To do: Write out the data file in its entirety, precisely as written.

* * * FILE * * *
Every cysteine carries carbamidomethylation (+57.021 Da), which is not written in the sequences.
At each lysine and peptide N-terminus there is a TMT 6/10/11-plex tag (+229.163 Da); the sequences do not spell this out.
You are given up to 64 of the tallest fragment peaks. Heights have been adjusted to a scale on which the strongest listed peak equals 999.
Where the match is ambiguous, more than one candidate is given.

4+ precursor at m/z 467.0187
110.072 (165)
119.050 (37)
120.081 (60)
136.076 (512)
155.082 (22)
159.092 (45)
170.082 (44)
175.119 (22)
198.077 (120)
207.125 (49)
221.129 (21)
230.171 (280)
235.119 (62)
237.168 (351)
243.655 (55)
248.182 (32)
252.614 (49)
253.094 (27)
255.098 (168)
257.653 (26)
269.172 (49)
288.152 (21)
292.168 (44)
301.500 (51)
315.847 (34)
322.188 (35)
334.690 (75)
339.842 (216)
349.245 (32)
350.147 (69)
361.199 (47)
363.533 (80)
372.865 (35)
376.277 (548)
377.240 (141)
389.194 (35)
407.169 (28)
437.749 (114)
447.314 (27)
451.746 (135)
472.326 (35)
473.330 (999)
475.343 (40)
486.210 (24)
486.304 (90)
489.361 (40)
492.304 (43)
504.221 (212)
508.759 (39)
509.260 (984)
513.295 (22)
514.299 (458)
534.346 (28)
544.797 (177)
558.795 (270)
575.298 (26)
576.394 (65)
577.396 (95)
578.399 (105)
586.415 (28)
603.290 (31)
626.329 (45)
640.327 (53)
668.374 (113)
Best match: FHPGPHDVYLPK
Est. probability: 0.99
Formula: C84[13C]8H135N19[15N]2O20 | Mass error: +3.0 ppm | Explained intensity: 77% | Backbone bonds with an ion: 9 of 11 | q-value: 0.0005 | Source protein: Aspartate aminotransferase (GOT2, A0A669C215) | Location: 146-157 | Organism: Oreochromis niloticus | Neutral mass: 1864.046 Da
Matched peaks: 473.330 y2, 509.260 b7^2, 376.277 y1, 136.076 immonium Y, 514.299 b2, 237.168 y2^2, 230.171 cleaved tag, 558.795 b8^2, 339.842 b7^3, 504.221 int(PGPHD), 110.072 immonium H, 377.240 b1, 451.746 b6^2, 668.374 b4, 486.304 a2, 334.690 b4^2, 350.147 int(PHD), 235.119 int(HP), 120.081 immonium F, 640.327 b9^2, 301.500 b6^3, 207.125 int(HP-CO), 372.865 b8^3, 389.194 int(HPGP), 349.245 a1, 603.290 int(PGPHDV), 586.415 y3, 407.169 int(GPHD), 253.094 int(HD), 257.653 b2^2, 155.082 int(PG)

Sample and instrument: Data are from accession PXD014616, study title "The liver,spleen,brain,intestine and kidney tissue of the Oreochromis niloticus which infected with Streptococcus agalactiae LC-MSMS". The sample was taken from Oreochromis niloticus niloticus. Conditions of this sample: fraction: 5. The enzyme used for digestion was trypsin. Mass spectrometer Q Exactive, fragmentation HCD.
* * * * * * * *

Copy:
Every cysteine carries carbamidomethylation (+57.021 Da), which is not written in the sequences.
At each lysine and peptide N-terminus there is a TMT 6/10/11-plex tag (+229.163 Da); the sequences do not spell this out.
You are given up to 64 of the tallest fragment peaks. Heights have been adjusted to a scale on which the strongest listed peak equals 999.
Where the match is ambiguous, more than one candidate is given.

4+ precursor at m/z 467.0187
110.072 (165)
119.050 (37)
120.081 (60)
136.076 (512)
155.082 (22)
159.092 (45)
170.082 (44)
175.119 (22)
198.077 (120)
207.125 (49)
221.129 (21)
230.171 (280)
235.119 (62)
237.168 (351)
243.655 (55)
248.182 (32)
252.614 (49)
253.094 (27)
255.098 (168)
257.653 (26)
269.172 (49)
288.152 (21)
292.168 (44)
301.500 (51)
315.847 (34)
322.188 (35)
334.690 (75)
339.842 (216)
349.245 (32)
350.147 (69)
361.199 (47)
363.533 (80)
372.865 (35)
376.277 (548)
377.240 (141)
389.194 (35)
407.169 (28)
437.749 (114)
447.314 (27)
451.746 (135)
472.326 (35)
473.330 (999)
475.343 (40)
486.210 (24)
486.304 (90)
489.361 (40)
492.304 (43)
504.221 (212)
508.759 (39)
509.260 (984)
513.295 (22)
514.299 (458)
534.346 (28)
544.797 (177)
558.795 (270)
575.298 (26)
576.394 (65)
577.396 (95)
578.399 (105)
586.415 (28)
603.290 (31)
626.329 (45)
640.327 (53)
668.374 (113)
Best match: FHPGPHDVYLPK
Est. probability: 0.99
Formula: C84[13C]8H135N19[15N]2O20 | Mass error: +3.0 ppm | Explained intensity: 77% | Backbone bonds with an ion: 9 of 11 | q-value: 0.0005 | Source protein: Aspartate aminotransferase (GOT2, A0A669C215) | Location: 146-157 | Organism: Oreochromis niloticus | Neutral mass: 1864.046 Da
Matched peaks: 473.330 y2, 509.260 b7^2, 376.277 y1, 136.076 immonium Y, 514.299 b2, 237.168 y2^2, 230.171 cleaved tag, 558.795 b8^2, 339.842 b7^3, 504.221 int(PGPHD), 110.072 immonium H, 377.240 b1, 451.746 b6^2, 668.374 b4, 486.304 a2, 334.690 b4^2, 350.147 int(PHD), 235.119 int(HP), 120.081 immonium F, 640.327 b9^2, 301.500 b6^3, 207.125 int(HP-CO), 372.865 b8^3, 389.194 int(HPGP), 349.245 a1, 603.290 int(PGPHDV), 586.415 y3, 407.169 int(GPHD), 253.094 int(HD), 257.653 b2^2, 155.082 int(PG)

Sample and instrument: Data are from accession PXD014616, study title "The liver,spleen,brain,intestine and kidney tissue of the Oreochromis niloticus which infected with Streptococcus agalactiae LC-MSMS". The sample was taken from Oreochromis niloticus niloticus. Conditions of this sample: fraction: 5. The enzyme used for digestion was trypsin. Mass spectrometer Q Exactive, fragmentation HCD.